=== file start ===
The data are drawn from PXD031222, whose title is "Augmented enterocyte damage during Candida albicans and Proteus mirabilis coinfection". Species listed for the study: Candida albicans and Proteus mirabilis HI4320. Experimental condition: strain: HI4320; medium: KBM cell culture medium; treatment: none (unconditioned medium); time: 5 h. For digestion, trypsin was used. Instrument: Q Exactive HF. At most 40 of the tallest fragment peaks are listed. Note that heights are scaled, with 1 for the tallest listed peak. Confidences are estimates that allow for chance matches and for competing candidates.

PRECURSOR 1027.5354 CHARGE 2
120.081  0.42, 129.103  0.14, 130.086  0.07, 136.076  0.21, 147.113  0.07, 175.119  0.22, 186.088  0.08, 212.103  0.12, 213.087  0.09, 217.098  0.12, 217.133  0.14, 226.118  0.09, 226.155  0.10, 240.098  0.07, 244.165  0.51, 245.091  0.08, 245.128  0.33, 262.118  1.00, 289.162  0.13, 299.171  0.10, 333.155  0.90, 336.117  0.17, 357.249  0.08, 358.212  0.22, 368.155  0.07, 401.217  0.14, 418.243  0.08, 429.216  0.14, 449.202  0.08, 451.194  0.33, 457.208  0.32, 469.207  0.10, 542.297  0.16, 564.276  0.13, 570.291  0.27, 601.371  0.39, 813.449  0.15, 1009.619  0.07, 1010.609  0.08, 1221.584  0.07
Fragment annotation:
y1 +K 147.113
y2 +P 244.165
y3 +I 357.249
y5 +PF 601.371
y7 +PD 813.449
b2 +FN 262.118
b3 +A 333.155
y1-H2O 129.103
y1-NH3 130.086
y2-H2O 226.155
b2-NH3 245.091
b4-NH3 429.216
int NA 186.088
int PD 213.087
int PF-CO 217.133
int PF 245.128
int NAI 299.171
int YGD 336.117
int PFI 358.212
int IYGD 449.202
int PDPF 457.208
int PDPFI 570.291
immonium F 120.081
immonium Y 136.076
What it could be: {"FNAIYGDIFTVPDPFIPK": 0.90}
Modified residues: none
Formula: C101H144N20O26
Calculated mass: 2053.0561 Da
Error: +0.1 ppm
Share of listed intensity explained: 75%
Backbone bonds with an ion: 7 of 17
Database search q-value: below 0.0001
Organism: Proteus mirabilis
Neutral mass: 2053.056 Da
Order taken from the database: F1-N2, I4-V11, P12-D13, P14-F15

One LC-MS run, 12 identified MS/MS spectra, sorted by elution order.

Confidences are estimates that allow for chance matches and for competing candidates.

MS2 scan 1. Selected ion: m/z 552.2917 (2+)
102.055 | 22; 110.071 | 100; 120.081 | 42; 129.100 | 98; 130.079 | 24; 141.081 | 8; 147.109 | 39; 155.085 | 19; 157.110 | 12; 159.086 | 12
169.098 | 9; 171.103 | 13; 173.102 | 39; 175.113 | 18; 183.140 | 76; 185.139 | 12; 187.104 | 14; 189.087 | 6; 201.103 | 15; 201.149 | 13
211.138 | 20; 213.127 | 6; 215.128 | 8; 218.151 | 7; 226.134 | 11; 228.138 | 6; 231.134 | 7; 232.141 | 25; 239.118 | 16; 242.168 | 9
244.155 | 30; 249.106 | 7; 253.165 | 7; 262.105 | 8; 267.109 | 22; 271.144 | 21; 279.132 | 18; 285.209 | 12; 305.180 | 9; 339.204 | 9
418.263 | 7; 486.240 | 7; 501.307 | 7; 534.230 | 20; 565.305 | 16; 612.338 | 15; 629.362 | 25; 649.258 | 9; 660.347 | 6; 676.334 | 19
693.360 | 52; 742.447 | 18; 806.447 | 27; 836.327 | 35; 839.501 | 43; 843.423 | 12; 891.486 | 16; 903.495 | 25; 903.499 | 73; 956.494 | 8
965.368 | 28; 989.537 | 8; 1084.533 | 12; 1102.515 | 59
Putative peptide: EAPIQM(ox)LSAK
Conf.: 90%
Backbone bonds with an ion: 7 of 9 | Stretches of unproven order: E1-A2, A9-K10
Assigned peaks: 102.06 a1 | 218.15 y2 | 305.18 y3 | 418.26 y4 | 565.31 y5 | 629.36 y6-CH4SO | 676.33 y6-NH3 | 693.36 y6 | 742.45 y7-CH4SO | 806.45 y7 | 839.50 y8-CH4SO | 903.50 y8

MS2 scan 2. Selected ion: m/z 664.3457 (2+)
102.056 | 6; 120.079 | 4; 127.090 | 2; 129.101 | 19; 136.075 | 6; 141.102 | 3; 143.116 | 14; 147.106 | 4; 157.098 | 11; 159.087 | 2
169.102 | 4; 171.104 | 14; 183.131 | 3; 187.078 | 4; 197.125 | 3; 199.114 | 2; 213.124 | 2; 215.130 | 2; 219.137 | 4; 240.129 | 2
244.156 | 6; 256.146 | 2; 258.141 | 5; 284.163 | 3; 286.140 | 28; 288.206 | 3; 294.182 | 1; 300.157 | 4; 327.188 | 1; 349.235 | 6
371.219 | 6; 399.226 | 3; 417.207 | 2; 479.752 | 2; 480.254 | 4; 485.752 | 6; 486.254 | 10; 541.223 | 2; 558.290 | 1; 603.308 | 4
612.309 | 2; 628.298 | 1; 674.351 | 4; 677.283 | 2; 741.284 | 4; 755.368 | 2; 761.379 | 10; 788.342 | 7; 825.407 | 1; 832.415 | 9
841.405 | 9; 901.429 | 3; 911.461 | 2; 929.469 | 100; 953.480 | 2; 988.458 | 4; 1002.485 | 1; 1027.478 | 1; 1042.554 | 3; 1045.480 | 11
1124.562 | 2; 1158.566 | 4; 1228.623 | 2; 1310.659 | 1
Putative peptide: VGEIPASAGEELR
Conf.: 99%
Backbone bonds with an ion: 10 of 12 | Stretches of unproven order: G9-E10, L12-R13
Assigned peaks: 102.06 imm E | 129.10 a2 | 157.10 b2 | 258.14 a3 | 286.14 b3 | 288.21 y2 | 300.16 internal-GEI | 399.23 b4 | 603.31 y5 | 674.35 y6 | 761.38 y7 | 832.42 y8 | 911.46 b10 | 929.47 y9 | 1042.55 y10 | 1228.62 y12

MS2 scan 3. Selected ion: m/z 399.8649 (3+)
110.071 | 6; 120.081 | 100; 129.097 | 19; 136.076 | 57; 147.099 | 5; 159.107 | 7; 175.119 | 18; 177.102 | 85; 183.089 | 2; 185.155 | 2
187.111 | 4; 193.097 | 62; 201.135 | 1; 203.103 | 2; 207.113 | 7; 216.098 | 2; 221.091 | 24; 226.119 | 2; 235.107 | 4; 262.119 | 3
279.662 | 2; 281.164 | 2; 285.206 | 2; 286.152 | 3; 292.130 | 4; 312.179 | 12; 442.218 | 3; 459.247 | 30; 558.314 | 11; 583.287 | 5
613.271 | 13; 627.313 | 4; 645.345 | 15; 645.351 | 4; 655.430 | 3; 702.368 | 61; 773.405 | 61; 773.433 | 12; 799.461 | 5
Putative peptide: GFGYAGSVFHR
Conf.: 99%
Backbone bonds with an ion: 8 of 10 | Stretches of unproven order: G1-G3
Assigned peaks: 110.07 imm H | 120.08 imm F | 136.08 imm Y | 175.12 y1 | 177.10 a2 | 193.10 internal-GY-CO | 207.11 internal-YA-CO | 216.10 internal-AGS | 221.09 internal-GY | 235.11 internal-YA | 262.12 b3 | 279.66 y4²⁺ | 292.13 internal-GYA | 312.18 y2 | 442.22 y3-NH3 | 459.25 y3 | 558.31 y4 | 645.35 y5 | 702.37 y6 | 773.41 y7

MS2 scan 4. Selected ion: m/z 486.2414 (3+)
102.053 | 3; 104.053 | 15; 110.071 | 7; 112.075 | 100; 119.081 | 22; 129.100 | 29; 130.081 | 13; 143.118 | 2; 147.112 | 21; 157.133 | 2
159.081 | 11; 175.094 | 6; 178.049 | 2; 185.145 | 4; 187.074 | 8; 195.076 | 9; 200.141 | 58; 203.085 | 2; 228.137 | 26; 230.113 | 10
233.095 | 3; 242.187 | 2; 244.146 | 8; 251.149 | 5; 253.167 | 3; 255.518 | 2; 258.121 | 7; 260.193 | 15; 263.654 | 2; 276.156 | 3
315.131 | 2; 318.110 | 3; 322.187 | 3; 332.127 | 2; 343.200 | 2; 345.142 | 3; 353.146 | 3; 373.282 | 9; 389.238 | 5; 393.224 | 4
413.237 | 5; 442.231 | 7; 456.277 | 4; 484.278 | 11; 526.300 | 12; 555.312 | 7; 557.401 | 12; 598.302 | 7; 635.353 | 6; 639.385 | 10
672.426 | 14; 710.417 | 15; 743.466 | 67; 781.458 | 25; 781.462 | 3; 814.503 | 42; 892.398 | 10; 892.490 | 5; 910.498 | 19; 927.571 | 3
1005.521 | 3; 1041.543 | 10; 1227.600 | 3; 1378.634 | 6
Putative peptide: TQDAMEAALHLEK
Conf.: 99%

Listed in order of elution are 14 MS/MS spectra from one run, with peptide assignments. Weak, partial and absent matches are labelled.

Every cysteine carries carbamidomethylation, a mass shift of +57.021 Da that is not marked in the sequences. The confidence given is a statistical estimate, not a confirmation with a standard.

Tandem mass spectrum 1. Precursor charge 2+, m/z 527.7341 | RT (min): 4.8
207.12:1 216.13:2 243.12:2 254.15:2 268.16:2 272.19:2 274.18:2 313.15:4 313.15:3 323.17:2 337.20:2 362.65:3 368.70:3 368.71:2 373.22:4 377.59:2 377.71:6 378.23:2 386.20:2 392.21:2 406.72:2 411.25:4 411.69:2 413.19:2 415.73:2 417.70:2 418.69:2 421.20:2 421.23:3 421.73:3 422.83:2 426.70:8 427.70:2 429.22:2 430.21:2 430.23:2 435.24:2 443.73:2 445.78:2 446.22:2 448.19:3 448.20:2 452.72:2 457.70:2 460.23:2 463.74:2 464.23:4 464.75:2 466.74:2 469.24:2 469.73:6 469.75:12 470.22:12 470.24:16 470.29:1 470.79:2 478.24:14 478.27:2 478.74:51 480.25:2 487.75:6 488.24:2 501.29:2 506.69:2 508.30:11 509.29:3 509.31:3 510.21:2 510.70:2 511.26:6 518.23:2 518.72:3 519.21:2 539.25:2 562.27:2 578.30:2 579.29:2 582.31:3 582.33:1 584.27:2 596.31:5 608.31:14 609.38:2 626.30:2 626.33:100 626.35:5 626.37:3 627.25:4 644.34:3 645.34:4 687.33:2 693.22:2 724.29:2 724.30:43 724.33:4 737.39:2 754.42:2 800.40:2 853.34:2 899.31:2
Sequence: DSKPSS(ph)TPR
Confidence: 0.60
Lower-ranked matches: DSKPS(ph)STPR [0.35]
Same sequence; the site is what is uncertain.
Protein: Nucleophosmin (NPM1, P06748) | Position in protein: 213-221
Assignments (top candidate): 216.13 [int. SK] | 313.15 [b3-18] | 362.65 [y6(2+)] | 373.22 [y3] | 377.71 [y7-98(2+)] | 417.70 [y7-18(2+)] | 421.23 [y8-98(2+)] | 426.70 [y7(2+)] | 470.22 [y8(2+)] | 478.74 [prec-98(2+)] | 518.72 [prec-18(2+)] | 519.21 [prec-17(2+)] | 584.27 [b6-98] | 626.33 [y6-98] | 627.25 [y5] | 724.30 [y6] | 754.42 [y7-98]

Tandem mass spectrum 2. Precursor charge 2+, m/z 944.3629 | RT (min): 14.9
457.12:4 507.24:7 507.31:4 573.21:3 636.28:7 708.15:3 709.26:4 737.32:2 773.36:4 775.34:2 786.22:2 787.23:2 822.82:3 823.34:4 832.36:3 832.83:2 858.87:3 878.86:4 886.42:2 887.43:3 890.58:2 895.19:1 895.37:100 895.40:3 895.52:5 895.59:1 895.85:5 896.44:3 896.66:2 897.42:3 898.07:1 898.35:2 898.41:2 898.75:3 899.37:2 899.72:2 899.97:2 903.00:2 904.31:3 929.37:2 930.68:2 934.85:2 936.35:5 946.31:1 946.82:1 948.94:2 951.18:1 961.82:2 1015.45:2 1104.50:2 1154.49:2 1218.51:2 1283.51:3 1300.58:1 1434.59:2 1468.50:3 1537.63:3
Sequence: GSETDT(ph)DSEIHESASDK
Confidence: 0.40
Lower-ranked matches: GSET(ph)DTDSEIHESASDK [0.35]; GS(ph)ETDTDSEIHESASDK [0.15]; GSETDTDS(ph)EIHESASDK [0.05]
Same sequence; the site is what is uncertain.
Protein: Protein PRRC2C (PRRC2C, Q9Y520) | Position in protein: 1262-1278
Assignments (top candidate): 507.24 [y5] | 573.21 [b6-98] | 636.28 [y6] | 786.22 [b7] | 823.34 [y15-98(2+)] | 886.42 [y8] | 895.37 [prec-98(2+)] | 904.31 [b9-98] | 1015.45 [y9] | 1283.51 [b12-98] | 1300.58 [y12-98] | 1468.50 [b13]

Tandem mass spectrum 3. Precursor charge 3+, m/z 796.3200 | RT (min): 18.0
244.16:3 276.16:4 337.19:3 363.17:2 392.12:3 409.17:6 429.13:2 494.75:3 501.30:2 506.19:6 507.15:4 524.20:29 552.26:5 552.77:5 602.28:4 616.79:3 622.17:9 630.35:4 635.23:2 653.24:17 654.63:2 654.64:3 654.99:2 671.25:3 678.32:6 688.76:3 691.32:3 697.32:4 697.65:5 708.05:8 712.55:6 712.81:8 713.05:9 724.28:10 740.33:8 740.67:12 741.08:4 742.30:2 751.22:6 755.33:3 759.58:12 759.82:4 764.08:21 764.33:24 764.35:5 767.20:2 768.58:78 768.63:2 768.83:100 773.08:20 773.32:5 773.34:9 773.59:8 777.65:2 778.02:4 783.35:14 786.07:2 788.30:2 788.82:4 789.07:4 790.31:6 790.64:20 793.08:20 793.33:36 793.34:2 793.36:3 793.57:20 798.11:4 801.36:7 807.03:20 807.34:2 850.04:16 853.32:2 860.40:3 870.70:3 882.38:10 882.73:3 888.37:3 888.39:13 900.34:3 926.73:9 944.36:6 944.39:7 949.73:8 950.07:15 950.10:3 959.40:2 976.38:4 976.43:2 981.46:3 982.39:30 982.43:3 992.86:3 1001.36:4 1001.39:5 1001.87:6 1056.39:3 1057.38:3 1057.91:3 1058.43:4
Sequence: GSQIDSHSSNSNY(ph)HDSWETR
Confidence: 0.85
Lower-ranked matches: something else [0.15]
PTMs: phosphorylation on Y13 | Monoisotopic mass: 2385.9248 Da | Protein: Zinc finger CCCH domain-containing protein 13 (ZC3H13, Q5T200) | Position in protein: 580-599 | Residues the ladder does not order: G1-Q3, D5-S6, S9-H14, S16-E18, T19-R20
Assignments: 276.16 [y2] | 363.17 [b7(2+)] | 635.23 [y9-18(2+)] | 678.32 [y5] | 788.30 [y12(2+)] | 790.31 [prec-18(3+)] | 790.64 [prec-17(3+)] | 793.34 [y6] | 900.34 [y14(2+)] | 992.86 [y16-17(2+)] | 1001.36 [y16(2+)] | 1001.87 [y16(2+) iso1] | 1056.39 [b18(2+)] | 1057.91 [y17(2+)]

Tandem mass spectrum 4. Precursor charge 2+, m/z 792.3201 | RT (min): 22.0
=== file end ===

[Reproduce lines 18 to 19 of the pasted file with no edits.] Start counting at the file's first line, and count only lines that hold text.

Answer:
int PD 213.087
int PF-CO 217.133